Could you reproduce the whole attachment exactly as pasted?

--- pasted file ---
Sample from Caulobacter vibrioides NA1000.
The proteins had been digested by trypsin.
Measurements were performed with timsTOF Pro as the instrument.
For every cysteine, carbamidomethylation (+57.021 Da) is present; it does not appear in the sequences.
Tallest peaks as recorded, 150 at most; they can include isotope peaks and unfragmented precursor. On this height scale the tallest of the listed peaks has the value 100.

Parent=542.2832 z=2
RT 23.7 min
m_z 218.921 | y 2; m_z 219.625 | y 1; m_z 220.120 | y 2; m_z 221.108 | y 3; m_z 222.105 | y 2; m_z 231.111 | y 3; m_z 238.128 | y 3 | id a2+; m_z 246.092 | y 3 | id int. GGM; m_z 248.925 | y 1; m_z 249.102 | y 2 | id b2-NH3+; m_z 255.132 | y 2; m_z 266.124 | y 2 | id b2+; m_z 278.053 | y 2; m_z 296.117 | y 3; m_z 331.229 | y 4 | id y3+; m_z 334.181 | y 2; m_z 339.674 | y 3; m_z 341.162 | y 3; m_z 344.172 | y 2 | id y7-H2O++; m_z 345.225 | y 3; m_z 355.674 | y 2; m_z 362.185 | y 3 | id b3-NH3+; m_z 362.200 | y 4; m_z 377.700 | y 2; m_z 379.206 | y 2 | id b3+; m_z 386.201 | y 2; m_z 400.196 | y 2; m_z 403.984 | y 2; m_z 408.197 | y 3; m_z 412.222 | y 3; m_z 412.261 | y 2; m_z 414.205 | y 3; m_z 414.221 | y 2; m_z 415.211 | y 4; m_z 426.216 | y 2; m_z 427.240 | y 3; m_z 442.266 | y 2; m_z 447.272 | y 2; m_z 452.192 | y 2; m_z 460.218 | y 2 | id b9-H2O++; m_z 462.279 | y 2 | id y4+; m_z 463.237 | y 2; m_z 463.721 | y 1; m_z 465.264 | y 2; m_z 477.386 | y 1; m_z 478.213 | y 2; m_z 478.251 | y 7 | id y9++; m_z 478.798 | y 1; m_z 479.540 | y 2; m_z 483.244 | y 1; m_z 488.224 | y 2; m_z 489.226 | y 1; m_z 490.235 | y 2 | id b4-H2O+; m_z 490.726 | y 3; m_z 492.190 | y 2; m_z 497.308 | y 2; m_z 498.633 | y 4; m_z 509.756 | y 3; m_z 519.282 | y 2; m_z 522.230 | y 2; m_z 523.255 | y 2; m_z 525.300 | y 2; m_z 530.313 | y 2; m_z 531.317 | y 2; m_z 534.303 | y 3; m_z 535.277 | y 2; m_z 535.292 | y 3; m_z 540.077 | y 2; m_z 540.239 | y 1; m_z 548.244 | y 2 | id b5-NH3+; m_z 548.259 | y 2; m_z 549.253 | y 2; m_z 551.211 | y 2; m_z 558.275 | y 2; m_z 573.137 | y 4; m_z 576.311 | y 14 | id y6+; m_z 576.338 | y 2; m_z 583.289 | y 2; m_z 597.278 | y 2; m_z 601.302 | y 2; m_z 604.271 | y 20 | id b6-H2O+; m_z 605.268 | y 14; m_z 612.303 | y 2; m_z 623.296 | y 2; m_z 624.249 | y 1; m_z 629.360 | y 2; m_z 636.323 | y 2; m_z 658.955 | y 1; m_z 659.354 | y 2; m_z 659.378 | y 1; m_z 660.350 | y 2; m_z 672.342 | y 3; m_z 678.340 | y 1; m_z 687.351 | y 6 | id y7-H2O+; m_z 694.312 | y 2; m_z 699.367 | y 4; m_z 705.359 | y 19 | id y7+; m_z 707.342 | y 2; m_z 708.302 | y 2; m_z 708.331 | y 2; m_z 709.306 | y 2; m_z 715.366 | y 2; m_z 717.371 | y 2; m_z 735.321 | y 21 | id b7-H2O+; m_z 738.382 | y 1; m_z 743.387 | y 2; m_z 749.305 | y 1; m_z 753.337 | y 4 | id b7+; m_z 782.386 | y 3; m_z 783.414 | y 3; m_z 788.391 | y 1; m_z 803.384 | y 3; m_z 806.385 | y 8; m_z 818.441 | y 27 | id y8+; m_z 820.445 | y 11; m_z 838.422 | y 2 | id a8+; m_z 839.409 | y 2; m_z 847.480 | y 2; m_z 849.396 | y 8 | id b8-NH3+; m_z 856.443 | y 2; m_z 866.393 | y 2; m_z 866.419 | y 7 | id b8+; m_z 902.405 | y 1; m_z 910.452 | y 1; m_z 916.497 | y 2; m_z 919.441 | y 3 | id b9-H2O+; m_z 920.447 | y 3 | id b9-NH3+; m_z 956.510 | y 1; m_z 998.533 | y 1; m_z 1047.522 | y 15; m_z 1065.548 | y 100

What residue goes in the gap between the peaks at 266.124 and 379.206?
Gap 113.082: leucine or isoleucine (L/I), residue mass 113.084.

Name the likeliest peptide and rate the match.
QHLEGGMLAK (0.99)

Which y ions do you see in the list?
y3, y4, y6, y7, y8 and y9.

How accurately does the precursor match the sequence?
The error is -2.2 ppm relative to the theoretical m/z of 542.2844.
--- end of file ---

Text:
Sample from Caulobacter vibrioides NA1000.
The proteins had been digested by trypsin.
Measurements were performed with timsTOF Pro as the instrument.
For every cysteine, carbamidomethylation (+57.021 Da) is present; it does not appear in the sequences.
Tallest peaks as recorded, 150 at most; they can include isotope peaks and unfragmented precursor. On this height scale the tallest of the listed peaks has the value 100.

Parent=542.2832 z=2
RT 23.7 min
m_z 218.921 | y 2; m_z 219.625 | y 1; m_z 220.120 | y 2; m_z 221.108 | y 3; m_z 222.105 | y 2; m_z 231.111 | y 3; m_z 238.128 | y 3 | id a2+; m_z 246.092 | y 3 | id int. GGM; m_z 248.925 | y 1; m_z 249.102 | y 2 | id b2-NH3+; m_z 255.132 | y 2; m_z 266.124 | y 2 | id b2+; m_z 278.053 | y 2; m_z 296.117 | y 3; m_z 331.229 | y 4 | id y3+; m_z 334.181 | y 2; m_z 339.674 | y 3; m_z 341.162 | y 3; m_z 344.172 | y 2 | id y7-H2O++; m_z 345.225 | y 3; m_z 355.674 | y 2; m_z 362.185 | y 3 | id b3-NH3+; m_z 362.200 | y 4; m_z 377.700 | y 2; m_z 379.206 | y 2 | id b3+; m_z 386.201 | y 2; m_z 400.196 | y 2; m_z 403.984 | y 2; m_z 408.197 | y 3; m_z 412.222 | y 3; m_z 412.261 | y 2; m_z 414.205 | y 3; m_z 414.221 | y 2; m_z 415.211 | y 4; m_z 426.216 | y 2; m_z 427.240 | y 3; m_z 442.266 | y 2; m_z 447.272 | y 2; m_z 452.192 | y 2; m_z 460.218 | y 2 | id b9-H2O++; m_z 462.279 | y 2 | id y4+; m_z 463.237 | y 2; m_z 463.721 | y 1; m_z 465.264 | y 2; m_z 477.386 | y 1; m_z 478.213 | y 2; m_z 478.251 | y 7 | id y9++; m_z 478.798 | y 1; m_z 479.540 | y 2; m_z 483.244 | y 1; m_z 488.224 | y 2; m_z 489.226 | y 1; m_z 490.235 | y 2 | id b4-H2O+; m_z 490.726 | y 3; m_z 492.190 | y 2; m_z 497.308 | y 2; m_z 498.633 | y 4; m_z 509.756 | y 3; m_z 519.282 | y 2; m_z 522.230 | y 2; m_z 523.255 | y 2; m_z 525.300 | y 2; m_z 530.313 | y 2; m_z 531.317 | y 2; m_z 534.303 | y 3; m_z 535.277 | y 2; m_z 535.292 | y 3; m_z 540.077 | y 2; m_z 540.239 | y 1; m_z 548.244 | y 2 | id b5-NH3+; m_z 548.259 | y 2; m_z 549.253 | y 2; m_z 551.211 | y 2; m_z 558.275 | y 2; m_z 573.137 | y 4; m_z 576.311 | y 14 | id y6+; m_z 576.338 | y 2; m_z 583.289 | y 2; m_z 597.278 | y 2; m_z 601.302 | y 2; m_z 604.271 | y 20 | id b6-H2O+; m_z 605.268 | y 14; m_z 612.303 | y 2; m_z 623.296 | y 2; m_z 624.249 | y 1; m_z 629.360 | y 2; m_z 636.323 | y 2; m_z 658.955 | y 1; m_z 659.354 | y 2; m_z 659.378 | y 1; m_z 660.350 | y 2; m_z 672.342 | y 3; m_z 678.340 | y 1; m_z 687.351 | y 6 | id y7-H2O+; m_z 694.312 | y 2; m_z 699.367 | y 4; m_z 705.359 | y 19 | id y7+; m_z 707.342 | y 2; m_z 708.302 | y 2; m_z 708.331 | y 2; m_z 709.306 | y 2; m_z 715.366 | y 2; m_z 717.371 | y 2; m_z 735.321 | y 21 | id b7-H2O+; m_z 738.382 | y 1; m_z 743.387 | y 2; m_z 749.305 | y 1; m_z 753.337 | y 4 | id b7+; m_z 782.386 | y 3; m_z 783.414 | y 3; m_z 788.391 | y 1; m_z 803.384 | y 3; m_z 806.385 | y 8; m_z 818.441 | y 27 | id y8+; m_z 820.445 | y 11; m_z 838.422 | y 2 | id a8+; m_z 839.409 | y 2; m_z 847.480 | y 2; m_z 849.396 | y 8 | id b8-NH3+; m_z 856.443 | y 2; m_z 866.393 | y 2; m_z 866.419 | y 7 | id b8+; m_z 902.405 | y 1; m_z 910.452 | y 1; m_z 916.497 | y 2; m_z 919.441 | y 3 | id b9-H2O+; m_z 920.447 | y 3 | id b9-NH3+; m_z 956.510 | y 1; m_z 998.533 | y 1; m_z 1047.522 | y 15; m_z 1065.548 | y 100

What residue goes in the gap between the peaks at 266.124 and 379.206?
Gap 113.082: leucine or isoleucine (L/I), residue mass 113.084.

Name the likeliest peptide and rate the match.
QHLEGGMLAK (0.99)

Which y ions do you see in the list?
y3, y4, y6, y7, y8 and y9.

How accurately does the precursor match the sequence?
The error is -2.2 ppm relative to the theoretical m/z of 542.2844.